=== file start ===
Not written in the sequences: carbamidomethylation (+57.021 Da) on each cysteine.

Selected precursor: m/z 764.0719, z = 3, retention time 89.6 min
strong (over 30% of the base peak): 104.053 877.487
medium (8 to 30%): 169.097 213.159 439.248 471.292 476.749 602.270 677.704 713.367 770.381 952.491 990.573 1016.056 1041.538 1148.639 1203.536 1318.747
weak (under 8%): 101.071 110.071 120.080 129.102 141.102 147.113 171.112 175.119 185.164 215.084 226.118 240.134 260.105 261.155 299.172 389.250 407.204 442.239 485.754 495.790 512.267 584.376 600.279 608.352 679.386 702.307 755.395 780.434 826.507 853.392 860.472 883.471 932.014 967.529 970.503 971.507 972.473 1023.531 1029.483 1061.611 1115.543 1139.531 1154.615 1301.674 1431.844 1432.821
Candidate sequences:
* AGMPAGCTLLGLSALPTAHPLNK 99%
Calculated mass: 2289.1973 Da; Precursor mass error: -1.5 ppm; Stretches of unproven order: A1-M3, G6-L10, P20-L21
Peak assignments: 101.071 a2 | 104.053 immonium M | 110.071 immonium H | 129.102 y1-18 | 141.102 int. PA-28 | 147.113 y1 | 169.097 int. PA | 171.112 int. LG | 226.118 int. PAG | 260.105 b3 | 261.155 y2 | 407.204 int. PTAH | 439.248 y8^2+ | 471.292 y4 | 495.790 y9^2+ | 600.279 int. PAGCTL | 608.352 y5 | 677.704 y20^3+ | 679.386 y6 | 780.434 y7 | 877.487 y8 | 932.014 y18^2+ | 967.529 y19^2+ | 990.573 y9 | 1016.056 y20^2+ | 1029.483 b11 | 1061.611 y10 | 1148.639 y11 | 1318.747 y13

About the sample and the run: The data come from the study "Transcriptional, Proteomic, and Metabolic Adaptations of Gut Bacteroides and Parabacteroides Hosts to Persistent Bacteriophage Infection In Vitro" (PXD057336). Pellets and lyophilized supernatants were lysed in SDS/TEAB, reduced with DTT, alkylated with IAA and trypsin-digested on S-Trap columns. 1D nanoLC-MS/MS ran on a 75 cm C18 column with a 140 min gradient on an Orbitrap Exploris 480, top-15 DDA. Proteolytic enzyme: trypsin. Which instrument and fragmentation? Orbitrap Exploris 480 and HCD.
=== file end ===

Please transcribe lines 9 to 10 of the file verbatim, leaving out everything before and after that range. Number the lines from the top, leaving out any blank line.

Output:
Peak assignments: 101.071 a2 | 104.053 immonium M | 110.071 immonium H | 129.102 y1-18 | 141.102 int. PA-28 | 147.113 y1 | 169.097 int. PA | 171.112 int. LG | 226.118 int. PAG | 260.105 b3 | 261.155 y2 | 407.204 int. PTAH | 439.248 y8^2+ | 471.292 y4 | 495.790 y9^2+ | 600.279 int. PAGCTL | 608.352 y5 | 677.704 y20^3+ | 679.386 y6 | 780.434 y7 | 877.487 y8 | 932.014 y18^2+ | 967.529 y19^2+ | 990.573 y9 | 1016.056 y20^2+ | 1029.483 b11 | 1061.611 y10 | 1148.639 y11 | 1318.747 y13

About the sample and the run: The data come from the study "Transcriptional, Proteomic, and Metabolic Adaptations of Gut Bacteroides and Parabacteroides Hosts to Persistent Bacteriophage Infection In Vitro" (PXD057336). Pellets and lyophilized supernatants were lysed in SDS/TEAB, reduced with DTT, alkylated with IAA and trypsin-digested on S-Trap columns. 1D nanoLC-MS/MS ran on a 75 cm C18 column with a 140 min gradient on an Orbitrap Exploris 480, top-15 DDA. Proteolytic enzyme: trypsin. Which instrument and fragmentation? Orbitrap Exploris 480 and HCD.